Fake Air Jordans Are Among 14,800 Knockoff Nikes Seized at LA Port - NBC Bay Area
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Fake Air Jordans Are Among 14,800 Knockoff Nikes Seized at LA Port

The shoddy counterfeit retro kicks were discovered when two shipping containers arrived from China at the Port of LA/Long Beach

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    A Customs and Border Patrol agent holds a fake Nike Air Jordan shoe seized at the Port of LA/Long Beach.

    More than 14,800 fake Nike shoes were seized in a counterfeiting operation after authorities at the nation's largest seaport examined two shipping containers that arrived from China.

    Several things about the Air Jordan knockoffs caught the attention of Customs and Border Protection agents at the Port of Los Angeles/Long Beach. For example, the loosely attached swoosh symbols, a globally recognized Nike trademark that appears to have been shoddily stitched onto the sides of the high-tops.

    The counterfeit kicks were discovered during an enforcement exam when 14,806 pairs arrived in two shipping containers that had been declared as "napkins" in an attempt to pass the illegal cargo through the nation's busiest port. Import experts and the trademark owner confirmed the shoes violated several protected designs and trademarks for various Air Jordan styles, including the iconic red, black and white high-top.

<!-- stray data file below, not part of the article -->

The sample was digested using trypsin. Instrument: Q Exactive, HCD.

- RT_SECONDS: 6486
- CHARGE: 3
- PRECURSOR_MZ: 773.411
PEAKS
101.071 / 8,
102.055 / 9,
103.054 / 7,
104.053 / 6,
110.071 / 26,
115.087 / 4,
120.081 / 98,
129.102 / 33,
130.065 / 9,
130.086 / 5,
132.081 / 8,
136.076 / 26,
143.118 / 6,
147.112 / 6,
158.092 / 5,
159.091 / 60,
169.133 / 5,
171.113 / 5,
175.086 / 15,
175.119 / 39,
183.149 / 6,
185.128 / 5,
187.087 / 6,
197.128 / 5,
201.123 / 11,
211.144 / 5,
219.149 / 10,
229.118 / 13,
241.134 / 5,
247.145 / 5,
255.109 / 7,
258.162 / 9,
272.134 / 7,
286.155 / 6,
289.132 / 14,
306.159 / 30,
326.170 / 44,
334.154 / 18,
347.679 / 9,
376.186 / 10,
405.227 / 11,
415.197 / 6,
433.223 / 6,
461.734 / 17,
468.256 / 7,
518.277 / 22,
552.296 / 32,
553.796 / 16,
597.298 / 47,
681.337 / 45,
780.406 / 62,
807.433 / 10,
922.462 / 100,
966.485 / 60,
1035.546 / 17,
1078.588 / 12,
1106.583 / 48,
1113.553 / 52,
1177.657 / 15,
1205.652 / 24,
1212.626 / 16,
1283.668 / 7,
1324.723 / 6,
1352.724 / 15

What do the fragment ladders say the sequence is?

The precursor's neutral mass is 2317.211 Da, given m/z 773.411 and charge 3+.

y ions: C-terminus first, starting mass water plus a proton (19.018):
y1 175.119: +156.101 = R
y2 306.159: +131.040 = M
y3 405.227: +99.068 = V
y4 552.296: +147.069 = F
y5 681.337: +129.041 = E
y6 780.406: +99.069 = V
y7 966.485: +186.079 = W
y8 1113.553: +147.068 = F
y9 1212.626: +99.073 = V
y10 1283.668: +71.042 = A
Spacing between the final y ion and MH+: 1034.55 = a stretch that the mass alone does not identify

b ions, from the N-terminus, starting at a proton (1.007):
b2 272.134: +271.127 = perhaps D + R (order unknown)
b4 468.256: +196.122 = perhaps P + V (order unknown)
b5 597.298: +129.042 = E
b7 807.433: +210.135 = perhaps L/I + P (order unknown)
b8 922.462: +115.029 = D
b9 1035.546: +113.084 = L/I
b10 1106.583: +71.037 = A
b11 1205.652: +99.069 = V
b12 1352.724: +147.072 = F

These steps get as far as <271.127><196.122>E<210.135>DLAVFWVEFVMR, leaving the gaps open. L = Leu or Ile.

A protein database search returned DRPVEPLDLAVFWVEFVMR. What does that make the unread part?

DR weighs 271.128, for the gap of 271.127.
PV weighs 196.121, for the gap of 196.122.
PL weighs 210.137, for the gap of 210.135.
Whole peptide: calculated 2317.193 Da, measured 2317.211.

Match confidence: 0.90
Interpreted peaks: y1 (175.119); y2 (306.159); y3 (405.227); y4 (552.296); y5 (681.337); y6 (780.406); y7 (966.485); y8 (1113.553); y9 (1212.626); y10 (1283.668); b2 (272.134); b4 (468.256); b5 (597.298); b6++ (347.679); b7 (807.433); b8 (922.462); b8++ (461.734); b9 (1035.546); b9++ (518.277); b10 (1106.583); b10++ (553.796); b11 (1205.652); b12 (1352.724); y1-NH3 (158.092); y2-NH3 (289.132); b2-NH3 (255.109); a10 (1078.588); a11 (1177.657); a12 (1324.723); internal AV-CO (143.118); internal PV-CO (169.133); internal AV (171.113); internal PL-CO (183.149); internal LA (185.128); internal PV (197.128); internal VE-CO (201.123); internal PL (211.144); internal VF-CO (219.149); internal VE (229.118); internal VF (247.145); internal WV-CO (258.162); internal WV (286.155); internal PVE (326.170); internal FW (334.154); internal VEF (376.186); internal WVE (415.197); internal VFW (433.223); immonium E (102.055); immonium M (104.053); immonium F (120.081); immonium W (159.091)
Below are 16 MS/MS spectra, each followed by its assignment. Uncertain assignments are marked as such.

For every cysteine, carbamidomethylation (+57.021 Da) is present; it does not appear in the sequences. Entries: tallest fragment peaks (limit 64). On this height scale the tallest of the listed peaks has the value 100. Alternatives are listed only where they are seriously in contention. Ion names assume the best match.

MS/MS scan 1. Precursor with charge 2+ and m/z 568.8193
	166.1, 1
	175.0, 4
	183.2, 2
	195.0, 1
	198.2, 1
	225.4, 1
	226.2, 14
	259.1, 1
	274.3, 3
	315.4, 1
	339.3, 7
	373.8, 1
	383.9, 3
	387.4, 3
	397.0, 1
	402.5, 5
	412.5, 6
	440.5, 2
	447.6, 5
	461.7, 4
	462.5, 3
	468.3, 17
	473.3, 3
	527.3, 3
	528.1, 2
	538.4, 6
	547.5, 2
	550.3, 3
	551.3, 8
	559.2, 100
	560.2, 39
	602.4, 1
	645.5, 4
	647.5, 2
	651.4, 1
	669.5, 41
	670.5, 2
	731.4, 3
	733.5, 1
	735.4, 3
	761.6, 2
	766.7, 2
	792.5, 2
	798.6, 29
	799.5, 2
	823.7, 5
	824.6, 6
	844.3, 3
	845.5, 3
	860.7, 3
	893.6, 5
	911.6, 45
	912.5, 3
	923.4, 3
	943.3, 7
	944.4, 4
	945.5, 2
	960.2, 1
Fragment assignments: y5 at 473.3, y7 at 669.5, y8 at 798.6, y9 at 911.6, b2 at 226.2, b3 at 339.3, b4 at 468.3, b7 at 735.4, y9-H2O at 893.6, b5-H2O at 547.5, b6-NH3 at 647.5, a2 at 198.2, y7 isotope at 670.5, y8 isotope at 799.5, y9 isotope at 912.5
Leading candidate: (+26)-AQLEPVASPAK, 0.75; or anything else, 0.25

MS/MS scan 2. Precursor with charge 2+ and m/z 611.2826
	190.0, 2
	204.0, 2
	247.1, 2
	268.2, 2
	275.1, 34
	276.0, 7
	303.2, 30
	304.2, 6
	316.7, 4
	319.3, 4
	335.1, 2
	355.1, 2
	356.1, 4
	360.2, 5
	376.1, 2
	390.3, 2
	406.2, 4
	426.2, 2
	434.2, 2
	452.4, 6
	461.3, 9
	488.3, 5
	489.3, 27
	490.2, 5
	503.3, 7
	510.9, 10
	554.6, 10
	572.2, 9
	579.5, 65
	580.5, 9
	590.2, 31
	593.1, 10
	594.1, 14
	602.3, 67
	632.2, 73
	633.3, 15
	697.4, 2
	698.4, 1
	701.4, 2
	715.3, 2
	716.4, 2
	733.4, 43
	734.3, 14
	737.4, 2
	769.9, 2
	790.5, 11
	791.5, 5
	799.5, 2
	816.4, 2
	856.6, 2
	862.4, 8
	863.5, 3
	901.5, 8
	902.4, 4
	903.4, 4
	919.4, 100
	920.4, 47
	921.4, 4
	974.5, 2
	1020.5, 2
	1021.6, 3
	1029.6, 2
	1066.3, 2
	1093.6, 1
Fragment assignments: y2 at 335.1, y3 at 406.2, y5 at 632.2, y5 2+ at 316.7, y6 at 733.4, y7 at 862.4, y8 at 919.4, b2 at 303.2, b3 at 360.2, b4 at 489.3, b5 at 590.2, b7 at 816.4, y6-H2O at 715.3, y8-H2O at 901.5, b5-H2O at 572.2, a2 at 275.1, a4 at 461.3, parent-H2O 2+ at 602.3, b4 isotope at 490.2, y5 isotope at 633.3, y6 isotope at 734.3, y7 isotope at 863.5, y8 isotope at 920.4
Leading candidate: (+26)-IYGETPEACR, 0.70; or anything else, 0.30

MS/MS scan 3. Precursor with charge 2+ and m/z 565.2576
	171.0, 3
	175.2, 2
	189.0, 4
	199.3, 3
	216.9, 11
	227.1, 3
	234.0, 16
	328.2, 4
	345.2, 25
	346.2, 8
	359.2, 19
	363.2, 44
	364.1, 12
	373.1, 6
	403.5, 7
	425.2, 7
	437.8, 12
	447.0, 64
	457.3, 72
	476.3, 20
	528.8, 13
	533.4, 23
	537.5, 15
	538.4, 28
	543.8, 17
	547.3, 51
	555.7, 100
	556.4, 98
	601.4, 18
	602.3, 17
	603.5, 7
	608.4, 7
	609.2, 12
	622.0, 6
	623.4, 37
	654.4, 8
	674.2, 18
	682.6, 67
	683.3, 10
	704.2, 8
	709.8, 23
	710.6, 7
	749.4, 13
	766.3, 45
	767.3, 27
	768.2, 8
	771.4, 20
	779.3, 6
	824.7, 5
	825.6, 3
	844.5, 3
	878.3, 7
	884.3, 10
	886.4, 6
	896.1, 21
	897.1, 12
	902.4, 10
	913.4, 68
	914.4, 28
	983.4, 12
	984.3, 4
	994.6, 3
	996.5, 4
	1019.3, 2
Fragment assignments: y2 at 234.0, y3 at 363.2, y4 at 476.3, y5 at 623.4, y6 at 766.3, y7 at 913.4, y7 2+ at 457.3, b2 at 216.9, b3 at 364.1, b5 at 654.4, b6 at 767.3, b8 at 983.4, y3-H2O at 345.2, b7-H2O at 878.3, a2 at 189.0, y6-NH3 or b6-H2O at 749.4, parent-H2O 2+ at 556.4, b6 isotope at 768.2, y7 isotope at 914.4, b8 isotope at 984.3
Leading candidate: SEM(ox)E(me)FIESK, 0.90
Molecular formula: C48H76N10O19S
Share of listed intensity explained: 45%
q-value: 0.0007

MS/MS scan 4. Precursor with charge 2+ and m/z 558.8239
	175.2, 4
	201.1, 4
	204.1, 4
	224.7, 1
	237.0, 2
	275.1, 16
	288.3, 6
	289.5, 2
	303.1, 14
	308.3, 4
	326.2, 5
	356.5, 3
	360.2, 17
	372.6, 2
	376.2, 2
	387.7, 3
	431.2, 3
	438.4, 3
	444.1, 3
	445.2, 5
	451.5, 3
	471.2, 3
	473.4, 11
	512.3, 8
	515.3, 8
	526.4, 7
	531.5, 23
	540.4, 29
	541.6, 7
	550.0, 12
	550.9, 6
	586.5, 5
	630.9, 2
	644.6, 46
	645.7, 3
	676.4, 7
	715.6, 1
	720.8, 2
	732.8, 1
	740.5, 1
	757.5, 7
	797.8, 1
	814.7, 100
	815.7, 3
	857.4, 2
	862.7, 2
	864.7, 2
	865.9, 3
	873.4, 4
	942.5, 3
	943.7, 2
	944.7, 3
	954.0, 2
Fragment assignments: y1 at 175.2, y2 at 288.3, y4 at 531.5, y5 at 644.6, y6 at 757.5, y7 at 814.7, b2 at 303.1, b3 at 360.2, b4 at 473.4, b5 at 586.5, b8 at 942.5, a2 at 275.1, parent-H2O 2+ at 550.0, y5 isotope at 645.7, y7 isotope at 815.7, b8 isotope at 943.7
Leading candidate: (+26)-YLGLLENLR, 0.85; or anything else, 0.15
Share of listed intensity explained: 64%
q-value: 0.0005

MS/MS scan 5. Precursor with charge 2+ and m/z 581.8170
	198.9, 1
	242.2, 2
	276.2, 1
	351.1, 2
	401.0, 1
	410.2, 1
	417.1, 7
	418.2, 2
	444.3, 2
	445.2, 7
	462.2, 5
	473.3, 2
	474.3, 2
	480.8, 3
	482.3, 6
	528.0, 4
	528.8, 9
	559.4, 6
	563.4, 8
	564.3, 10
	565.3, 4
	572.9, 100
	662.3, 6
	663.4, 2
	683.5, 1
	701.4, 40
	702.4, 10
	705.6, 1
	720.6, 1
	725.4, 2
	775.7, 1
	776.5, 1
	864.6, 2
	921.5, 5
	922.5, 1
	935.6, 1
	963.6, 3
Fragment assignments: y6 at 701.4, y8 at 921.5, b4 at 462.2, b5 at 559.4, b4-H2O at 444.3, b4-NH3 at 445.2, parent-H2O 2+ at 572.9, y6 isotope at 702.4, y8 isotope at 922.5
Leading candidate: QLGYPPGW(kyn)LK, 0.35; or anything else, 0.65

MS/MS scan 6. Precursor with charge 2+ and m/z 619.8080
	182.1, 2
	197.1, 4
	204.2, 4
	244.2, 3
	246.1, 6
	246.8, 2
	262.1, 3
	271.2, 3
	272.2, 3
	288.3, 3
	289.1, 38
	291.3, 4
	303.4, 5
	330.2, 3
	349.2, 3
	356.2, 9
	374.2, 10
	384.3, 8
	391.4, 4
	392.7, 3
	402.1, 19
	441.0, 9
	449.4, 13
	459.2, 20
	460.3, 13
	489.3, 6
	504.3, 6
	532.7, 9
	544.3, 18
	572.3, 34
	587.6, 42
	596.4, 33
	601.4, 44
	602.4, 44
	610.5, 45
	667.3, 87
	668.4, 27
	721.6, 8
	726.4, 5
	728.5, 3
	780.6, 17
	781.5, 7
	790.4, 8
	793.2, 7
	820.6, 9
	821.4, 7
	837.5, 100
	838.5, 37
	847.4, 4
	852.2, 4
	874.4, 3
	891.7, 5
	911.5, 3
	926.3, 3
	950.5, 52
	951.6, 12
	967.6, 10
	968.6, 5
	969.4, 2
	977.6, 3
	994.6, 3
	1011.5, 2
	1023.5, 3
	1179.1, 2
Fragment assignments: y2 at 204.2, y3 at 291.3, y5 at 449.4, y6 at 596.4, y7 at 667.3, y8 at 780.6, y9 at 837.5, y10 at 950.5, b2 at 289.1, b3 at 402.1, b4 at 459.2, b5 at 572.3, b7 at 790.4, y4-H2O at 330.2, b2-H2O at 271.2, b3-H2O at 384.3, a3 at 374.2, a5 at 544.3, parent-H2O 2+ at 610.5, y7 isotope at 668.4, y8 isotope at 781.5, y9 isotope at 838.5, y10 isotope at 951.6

A collection of fake Nike shoes was seized at the Port of LA/Long Beach.
    Photo credit: CBP

    If real, the shoes would carry a manufacturer's suggested retail price of $2.24 million. 

    The shoes were seized by U.S. Customs and Border Protection in cooperation with the Apparel, Footwear and Textiles Center of Excellence.

    The real Nike shoes, featuring retro designs dating to the 1980s, are highly sought by collectors and sneaker enthusiasts. They can sell for $1,500 to $2,000 online, an attractive market for fraudulent sellers. 

    A collection of fake Nike shoes was seized at the Port of LA/Long Beach.
    Photo credit: CBP

    "Counterfeit brand-name shoes is a multi-million dollar criminal industry," said LaFonda Sutton-Burke, CBP Port Director of the LA/Long Beach Seaport. "The trafficking of these items is extremely lucrative and becomes more profitable in markets involving successful and popular products."

    The illegal goods trade is linked to smuggling and other criminal activity, and it's often used to fund criminal operations, according to the CBP.